The positive contributions Dees has made to justice–most undertaken based upon calculations as to their publicity and fund raising potential–are far overshadowed by what Harper’s described as his “flagrantly misleading” solicitations for money. He has raised millions upon millions of dollars with various schemes, never mentioning that he does not need the money because he has $175 million and two “poverty palace” buildings in Montgomery. He has taken advantage of naive, well-meaning people–some of moderate or low incomes–who believe his pitches and give to his $175-million operation. He has spent most of what they have sent him to raise still more millions, pay high salaries, and promote himself.
Those words were written in 2007 by Stephen Bright, no slouch to civil rights and indigent defense himself. Despite this revelation, Dees and the SPLC continued to thrive, to soar to new heights of credibility and wealth on the backs of “naive, well-meaning people.”
In 2016, the King Center in Atlanta gave its highest honor to Mr. Dees: the Martin Luther King Jr. Nonviolent Peace Prize, according to an article on the Southern Poverty Law Center’s website.
It quotes Dr. Bernice A. King, Dr. King’s daughter, who leads the center, as saying that Mr. Dees “has tirelessly, and bravely championed the rights of the disenfranchised.”
Who is Morris Dees, the champion of the poor or a con man? Whichever he was, he’s now the goat of the SPLC, which has burned him at the stake for some unstated heresy, even as they dine on the vast wealth with which the organization is endowed at Dees’ hand.
Like Ira Glasser trying desperately not to speak ill of the ACLU for having abandoned its mission and lying its way through so the useful fools keep donating money, Dees will not tear down the organization he created even as the organization happily sacrifices him.
Mr. Dees said he learned of his firing in an email this week. On Thursday evening, he repeatedly said he would not “say anything negative about the center or its employees.”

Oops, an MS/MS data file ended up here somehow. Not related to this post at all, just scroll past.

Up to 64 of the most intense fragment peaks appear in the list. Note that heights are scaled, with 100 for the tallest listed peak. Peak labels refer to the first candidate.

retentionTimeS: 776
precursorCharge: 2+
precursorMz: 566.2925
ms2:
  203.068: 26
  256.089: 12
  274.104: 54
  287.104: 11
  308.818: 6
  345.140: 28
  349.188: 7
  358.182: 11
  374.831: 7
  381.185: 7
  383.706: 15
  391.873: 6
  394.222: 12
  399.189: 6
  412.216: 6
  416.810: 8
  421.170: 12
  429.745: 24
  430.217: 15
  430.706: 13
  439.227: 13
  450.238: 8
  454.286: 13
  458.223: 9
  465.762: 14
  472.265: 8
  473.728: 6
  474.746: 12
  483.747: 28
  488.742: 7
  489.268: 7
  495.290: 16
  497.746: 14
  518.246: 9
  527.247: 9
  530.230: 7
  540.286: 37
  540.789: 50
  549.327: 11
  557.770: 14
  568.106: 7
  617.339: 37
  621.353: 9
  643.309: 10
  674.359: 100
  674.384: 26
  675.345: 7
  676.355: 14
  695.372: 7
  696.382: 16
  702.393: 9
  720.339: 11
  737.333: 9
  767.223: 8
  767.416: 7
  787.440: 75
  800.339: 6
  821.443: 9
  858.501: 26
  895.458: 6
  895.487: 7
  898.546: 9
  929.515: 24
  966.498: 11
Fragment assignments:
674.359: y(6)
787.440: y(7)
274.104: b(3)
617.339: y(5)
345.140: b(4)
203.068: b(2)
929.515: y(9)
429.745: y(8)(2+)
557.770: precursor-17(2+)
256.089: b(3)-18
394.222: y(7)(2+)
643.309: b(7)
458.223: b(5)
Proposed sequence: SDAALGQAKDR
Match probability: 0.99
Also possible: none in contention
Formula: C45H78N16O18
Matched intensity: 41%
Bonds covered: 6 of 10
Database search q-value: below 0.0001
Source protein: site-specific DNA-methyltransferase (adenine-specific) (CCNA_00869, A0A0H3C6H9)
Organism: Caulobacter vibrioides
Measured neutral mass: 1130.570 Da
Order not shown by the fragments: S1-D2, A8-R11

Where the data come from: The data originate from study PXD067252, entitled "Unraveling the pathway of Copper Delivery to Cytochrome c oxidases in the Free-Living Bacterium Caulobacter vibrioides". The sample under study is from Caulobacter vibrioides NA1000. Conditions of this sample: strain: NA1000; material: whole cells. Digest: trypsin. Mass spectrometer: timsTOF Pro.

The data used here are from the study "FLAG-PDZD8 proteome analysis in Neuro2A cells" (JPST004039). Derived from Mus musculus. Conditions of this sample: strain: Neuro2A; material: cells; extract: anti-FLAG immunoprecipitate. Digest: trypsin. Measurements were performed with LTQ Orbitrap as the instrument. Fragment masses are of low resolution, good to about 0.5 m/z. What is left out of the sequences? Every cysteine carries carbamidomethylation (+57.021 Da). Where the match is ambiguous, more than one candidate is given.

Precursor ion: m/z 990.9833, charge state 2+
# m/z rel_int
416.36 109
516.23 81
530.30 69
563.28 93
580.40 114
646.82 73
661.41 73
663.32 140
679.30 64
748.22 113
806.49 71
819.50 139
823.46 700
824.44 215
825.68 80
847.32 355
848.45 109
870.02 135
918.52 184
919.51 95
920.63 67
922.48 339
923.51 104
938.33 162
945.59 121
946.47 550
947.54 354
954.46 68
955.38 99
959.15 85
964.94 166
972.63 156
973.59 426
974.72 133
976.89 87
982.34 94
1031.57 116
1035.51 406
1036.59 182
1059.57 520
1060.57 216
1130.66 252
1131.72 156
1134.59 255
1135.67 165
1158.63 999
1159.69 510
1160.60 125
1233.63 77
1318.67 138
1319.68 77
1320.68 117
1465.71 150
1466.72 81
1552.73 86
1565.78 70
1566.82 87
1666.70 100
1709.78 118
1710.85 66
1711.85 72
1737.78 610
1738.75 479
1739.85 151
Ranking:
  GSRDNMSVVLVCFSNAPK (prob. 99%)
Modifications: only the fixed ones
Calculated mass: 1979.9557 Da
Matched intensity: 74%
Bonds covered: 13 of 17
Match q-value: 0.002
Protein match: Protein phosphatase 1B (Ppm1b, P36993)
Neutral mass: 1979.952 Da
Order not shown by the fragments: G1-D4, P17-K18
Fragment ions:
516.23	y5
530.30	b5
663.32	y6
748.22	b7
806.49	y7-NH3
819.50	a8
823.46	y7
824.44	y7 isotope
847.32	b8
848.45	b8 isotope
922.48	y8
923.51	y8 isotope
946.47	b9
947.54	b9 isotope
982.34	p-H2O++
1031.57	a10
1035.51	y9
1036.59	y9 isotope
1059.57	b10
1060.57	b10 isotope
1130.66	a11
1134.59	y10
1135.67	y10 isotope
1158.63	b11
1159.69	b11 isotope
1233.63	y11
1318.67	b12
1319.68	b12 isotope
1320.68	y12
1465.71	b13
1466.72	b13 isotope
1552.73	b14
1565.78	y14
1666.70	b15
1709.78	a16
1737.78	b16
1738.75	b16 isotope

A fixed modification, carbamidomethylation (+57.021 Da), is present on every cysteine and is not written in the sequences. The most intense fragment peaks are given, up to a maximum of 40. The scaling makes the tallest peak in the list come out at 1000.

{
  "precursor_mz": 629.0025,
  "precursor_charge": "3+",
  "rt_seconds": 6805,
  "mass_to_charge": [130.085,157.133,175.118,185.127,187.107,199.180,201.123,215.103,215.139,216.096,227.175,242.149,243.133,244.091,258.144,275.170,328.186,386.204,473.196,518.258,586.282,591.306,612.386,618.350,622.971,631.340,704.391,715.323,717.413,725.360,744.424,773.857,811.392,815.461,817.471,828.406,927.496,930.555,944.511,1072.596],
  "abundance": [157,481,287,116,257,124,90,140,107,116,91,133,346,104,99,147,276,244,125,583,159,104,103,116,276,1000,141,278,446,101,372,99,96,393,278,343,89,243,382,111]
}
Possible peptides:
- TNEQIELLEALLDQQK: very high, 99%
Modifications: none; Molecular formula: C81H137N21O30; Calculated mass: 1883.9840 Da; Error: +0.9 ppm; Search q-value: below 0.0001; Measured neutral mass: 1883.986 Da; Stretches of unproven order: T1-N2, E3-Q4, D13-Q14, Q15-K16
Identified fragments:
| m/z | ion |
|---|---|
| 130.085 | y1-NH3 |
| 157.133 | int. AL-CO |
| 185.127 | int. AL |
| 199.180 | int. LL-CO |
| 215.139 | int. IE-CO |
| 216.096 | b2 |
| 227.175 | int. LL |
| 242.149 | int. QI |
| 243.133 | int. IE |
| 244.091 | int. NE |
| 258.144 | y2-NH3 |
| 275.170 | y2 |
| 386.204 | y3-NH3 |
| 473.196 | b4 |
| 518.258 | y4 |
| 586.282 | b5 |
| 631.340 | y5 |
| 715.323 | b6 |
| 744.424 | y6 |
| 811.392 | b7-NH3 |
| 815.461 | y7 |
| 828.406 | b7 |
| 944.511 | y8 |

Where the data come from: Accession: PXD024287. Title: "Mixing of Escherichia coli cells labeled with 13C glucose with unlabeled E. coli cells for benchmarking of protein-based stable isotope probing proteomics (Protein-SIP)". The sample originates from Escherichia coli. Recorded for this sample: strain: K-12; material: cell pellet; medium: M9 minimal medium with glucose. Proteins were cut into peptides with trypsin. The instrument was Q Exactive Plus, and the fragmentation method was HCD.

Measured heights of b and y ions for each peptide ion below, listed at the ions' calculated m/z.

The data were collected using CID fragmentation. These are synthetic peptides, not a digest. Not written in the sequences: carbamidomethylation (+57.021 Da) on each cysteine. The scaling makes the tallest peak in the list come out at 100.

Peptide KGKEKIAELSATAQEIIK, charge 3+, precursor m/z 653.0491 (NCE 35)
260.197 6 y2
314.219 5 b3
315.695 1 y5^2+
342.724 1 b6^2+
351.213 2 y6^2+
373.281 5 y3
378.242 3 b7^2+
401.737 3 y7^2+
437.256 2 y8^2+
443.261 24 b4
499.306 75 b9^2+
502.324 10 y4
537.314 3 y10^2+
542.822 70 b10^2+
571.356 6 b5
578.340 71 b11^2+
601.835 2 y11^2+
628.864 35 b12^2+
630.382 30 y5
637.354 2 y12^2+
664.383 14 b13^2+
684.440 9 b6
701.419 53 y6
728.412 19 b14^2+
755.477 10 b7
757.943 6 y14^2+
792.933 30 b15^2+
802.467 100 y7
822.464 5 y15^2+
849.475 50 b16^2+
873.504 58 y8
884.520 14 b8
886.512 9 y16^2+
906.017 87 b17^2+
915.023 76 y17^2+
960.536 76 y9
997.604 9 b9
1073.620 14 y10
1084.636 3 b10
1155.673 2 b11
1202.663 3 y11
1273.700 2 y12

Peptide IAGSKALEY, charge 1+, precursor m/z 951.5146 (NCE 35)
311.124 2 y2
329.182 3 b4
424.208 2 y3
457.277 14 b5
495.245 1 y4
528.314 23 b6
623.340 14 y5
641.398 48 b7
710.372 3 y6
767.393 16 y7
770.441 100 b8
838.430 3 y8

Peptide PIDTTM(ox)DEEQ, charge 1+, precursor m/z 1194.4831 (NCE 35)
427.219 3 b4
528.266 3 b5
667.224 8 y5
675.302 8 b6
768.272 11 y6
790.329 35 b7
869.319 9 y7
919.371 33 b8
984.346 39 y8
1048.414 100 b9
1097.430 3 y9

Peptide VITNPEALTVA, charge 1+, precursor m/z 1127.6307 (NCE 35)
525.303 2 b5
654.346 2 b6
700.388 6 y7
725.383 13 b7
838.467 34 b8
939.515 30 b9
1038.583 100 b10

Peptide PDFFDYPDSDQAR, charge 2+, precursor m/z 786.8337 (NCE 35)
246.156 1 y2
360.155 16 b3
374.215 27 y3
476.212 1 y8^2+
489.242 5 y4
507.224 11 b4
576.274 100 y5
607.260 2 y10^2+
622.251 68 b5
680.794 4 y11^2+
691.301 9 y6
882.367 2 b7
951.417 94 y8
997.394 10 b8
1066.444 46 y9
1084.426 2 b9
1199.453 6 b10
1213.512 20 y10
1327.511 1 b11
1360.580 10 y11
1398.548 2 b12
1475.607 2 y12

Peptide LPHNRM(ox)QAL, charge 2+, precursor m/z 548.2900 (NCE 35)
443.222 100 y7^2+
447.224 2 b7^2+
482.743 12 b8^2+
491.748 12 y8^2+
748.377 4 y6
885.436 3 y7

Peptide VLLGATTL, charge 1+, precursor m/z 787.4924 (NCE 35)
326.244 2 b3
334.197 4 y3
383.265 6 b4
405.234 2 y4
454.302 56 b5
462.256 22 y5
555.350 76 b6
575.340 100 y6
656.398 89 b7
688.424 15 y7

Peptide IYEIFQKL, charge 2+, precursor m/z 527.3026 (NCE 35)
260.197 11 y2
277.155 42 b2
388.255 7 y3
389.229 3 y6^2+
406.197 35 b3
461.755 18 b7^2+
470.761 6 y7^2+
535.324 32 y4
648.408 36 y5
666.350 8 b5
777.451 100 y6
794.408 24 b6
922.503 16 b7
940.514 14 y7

What would an 82-year-old man have to do with the SPLC on a day-to-day basis, even if his technical association remained as far as the public was concerned? Did he come to the office every day, maybe grab a tush or tell a dirty joke. Had he done that since 1971, or only in his dotage? He obviously wasn’t at work this week, or Cohen could have told him to his face he was fired rather than learn it by email. Not even a phone call or a personal visit.
Whether a half-billion-dollar endowment is a big enough deal for an organization that does little more than prepare hate lists to justify some small degree of appreciation for Morris Dees, still adored for his battles against the Ku Klux Klan, it was not enough to save him from being burned at the stake and allowed to quietly be forced into social justice exile.
Update: At the LA Times, Matt Pearce eked some backstory out of the SPLC.
A letter signed by about two dozen employees — and sent to management and the board of directors before news broke of Dees’ firing — said they were concerned that internal “allegations of mistreatment, sexual harassment, gender discrimination, and racism threaten the moral authority of this organization and our integrity along with it.”
Obviously, this provides no clue what actual conduct Dees is alleged to have done, but are the typical meaningless, conclusory claims that provide all the woke need to know.